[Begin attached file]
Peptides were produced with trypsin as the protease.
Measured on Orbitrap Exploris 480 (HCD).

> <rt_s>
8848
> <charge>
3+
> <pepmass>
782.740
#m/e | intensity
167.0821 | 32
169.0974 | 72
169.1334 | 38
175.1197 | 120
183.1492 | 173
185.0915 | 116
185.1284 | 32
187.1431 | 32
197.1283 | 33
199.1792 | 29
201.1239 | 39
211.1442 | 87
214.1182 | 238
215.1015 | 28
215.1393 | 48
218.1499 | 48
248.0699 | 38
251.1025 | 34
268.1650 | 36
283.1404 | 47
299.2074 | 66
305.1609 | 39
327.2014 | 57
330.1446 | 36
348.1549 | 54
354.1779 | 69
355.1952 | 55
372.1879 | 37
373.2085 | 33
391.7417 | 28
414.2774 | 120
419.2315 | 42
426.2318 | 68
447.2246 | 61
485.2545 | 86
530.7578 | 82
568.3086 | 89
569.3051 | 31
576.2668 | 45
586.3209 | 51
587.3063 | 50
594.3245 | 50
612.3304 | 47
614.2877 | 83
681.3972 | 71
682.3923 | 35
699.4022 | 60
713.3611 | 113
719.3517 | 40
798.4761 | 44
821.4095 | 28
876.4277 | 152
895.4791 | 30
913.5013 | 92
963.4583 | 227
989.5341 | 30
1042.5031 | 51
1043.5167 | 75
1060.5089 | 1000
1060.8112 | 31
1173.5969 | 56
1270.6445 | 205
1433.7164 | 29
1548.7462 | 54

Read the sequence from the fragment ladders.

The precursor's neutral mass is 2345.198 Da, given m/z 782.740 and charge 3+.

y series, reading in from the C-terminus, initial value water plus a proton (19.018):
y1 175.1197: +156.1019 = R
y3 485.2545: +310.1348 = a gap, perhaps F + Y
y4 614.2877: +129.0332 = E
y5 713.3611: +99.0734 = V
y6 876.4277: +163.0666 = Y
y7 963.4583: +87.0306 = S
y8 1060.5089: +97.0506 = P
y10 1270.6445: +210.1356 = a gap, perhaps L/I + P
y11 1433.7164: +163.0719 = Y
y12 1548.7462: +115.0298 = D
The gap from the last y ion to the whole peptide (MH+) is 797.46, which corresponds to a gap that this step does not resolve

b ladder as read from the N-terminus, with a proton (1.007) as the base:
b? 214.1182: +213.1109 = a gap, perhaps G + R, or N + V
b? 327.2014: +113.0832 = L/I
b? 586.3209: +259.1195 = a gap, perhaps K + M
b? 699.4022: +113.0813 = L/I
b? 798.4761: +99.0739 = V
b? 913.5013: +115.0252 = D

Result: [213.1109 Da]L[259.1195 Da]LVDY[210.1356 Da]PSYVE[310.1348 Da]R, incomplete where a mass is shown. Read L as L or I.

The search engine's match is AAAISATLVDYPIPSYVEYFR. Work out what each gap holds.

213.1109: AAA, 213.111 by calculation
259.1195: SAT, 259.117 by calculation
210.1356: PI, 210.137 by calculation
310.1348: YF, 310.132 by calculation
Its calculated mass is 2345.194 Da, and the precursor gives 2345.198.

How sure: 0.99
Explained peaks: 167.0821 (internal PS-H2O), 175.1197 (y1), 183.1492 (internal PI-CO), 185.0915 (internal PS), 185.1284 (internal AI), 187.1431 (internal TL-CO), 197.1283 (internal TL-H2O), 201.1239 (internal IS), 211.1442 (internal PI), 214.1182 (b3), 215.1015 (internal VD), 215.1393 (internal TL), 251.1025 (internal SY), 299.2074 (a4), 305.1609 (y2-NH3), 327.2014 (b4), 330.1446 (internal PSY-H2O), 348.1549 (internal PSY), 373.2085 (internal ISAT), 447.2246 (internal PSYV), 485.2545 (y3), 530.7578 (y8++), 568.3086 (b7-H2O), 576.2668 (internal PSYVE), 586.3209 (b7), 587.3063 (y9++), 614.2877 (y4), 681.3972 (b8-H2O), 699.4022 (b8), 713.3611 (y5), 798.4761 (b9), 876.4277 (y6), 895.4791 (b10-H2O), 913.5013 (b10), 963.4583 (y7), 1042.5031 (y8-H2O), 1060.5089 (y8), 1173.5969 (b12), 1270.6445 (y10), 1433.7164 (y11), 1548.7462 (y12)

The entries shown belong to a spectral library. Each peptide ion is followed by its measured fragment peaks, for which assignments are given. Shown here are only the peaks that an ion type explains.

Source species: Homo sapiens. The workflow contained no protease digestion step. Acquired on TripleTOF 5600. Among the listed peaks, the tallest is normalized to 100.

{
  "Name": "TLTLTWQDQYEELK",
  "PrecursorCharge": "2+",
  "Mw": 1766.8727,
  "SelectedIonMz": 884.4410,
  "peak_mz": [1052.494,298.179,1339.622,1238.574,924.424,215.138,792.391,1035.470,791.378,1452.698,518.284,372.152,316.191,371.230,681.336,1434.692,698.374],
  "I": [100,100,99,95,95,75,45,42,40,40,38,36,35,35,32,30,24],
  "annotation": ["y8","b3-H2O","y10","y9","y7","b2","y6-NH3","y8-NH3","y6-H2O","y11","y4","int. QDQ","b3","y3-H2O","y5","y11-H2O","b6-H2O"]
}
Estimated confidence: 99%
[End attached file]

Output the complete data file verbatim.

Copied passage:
Peptides were produced with trypsin as the protease.
Measured on Orbitrap Exploris 480 (HCD).

> <rt_s>
8848
> <charge>
3+
> <pepmass>
782.740
#m/e | intensity
167.0821 | 32
169.0974 | 72
169.1334 | 38
175.1197 | 120
183.1492 | 173
185.0915 | 116
185.1284 | 32
187.1431 | 32
197.1283 | 33
199.1792 | 29
201.1239 | 39
211.1442 | 87
214.1182 | 238
215.1015 | 28
215.1393 | 48
218.1499 | 48
248.0699 | 38
251.1025 | 34
268.1650 | 36
283.1404 | 47
299.2074 | 66
305.1609 | 39
327.2014 | 57
330.1446 | 36
348.1549 | 54
354.1779 | 69
355.1952 | 55
372.1879 | 37
373.2085 | 33
391.7417 | 28
414.2774 | 120
419.2315 | 42
426.2318 | 68
447.2246 | 61
485.2545 | 86
530.7578 | 82
568.3086 | 89
569.3051 | 31
576.2668 | 45
586.3209 | 51
587.3063 | 50
594.3245 | 50
612.3304 | 47
614.2877 | 83
681.3972 | 71
682.3923 | 35
699.4022 | 60
713.3611 | 113
719.3517 | 40
798.4761 | 44
821.4095 | 28
876.4277 | 152
895.4791 | 30
913.5013 | 92
963.4583 | 227
989.5341 | 30
1042.5031 | 51
1043.5167 | 75
1060.5089 | 1000
1060.8112 | 31
1173.5969 | 56
1270.6445 | 205
1433.7164 | 29
1548.7462 | 54

Read the sequence from the fragment ladders.

The precursor's neutral mass is 2345.198 Da, given m/z 782.740 and charge 3+.

y series, reading in from the C-terminus, initial value water plus a proton (19.018):
y1 175.1197: +156.1019 = R
y3 485.2545: +310.1348 = a gap, perhaps F + Y
y4 614.2877: +129.0332 = E
y5 713.3611: +99.0734 = V
y6 876.4277: +163.0666 = Y
y7 963.4583: +87.0306 = S
y8 1060.5089: +97.0506 = P
y10 1270.6445: +210.1356 = a gap, perhaps L/I + P
y11 1433.7164: +163.0719 = Y
y12 1548.7462: +115.0298 = D
The gap from the last y ion to the whole peptide (MH+) is 797.46, which corresponds to a gap that this step does not resolve

b ladder as read from the N-terminus, with a proton (1.007) as the base:
b? 214.1182: +213.1109 = a gap, perhaps G + R, or N + V
b? 327.2014: +113.0832 = L/I
b? 586.3209: +259.1195 = a gap, perhaps K + M
b? 699.4022: +113.0813 = L/I
b? 798.4761: +99.0739 = V
b? 913.5013: +115.0252 = D

Result: [213.1109 Da]L[259.1195 Da]LVDY[210.1356 Da]PSYVE[310.1348 Da]R, incomplete where a mass is shown. Read L as L or I.

The search engine's match is AAAISATLVDYPIPSYVEYFR. Work out what each gap holds.

213.1109: AAA, 213.111 by calculation
259.1195: SAT, 259.117 by calculation
210.1356: PI, 210.137 by calculation
310.1348: YF, 310.132 by calculation
Its calculated mass is 2345.194 Da, and the precursor gives 2345.198.

How sure: 0.99
Explained peaks: 167.0821 (internal PS-H2O), 175.1197 (y1), 183.1492 (internal PI-CO), 185.0915 (internal PS), 185.1284 (internal AI), 187.1431 (internal TL-CO), 197.1283 (internal TL-H2O), 201.1239 (internal IS), 211.1442 (internal PI), 214.1182 (b3), 215.1015 (internal VD), 215.1393 (internal TL), 251.1025 (internal SY), 299.2074 (a4), 305.1609 (y2-NH3), 327.2014 (b4), 330.1446 (internal PSY-H2O), 348.1549 (internal PSY), 373.2085 (internal ISAT), 447.2246 (internal PSYV), 485.2545 (y3), 530.7578 (y8++), 568.3086 (b7-H2O), 576.2668 (internal PSYVE), 586.3209 (b7), 587.3063 (y9++), 614.2877 (y4), 681.3972 (b8-H2O), 699.4022 (b8), 713.3611 (y5), 798.4761 (b9), 876.4277 (y6), 895.4791 (b10-H2O), 913.5013 (b10), 963.4583 (y7), 1042.5031 (y8-H2O), 1060.5089 (y8), 1173.5969 (b12), 1270.6445 (y10), 1433.7164 (y11), 1548.7462 (y12)

The entries shown belong to a spectral library. Each peptide ion is followed by its measured fragment peaks, for which assignments are given. Shown here are only the peaks that an ion type explains.

Source species: Homo sapiens. The workflow contained no protease digestion step. Acquired on TripleTOF 5600. Among the listed peaks, the tallest is normalized to 100.

{
  "Name": "TLTLTWQDQYEELK",
  "PrecursorCharge": "2+",
  "Mw": 1766.8727,
  "SelectedIonMz": 884.4410,
  "peak_mz": [1052.494,298.179,1339.622,1238.574,924.424,215.138,792.391,1035.470,791.378,1452.698,518.284,372.152,316.191,371.230,681.336,1434.692,698.374],
  "I": [100,100,99,95,95,75,45,42,40,40,38,36,35,35,32,30,24],
  "annotation": ["y8","b3-H2O","y10","y9","y7","b2","y6-NH3","y8-NH3","y6-H2O","y11","y4","int. QDQ","b3","y3-H2O","y5","y11-H2O","b6-H2O"]
}
Estimated confidence: 99%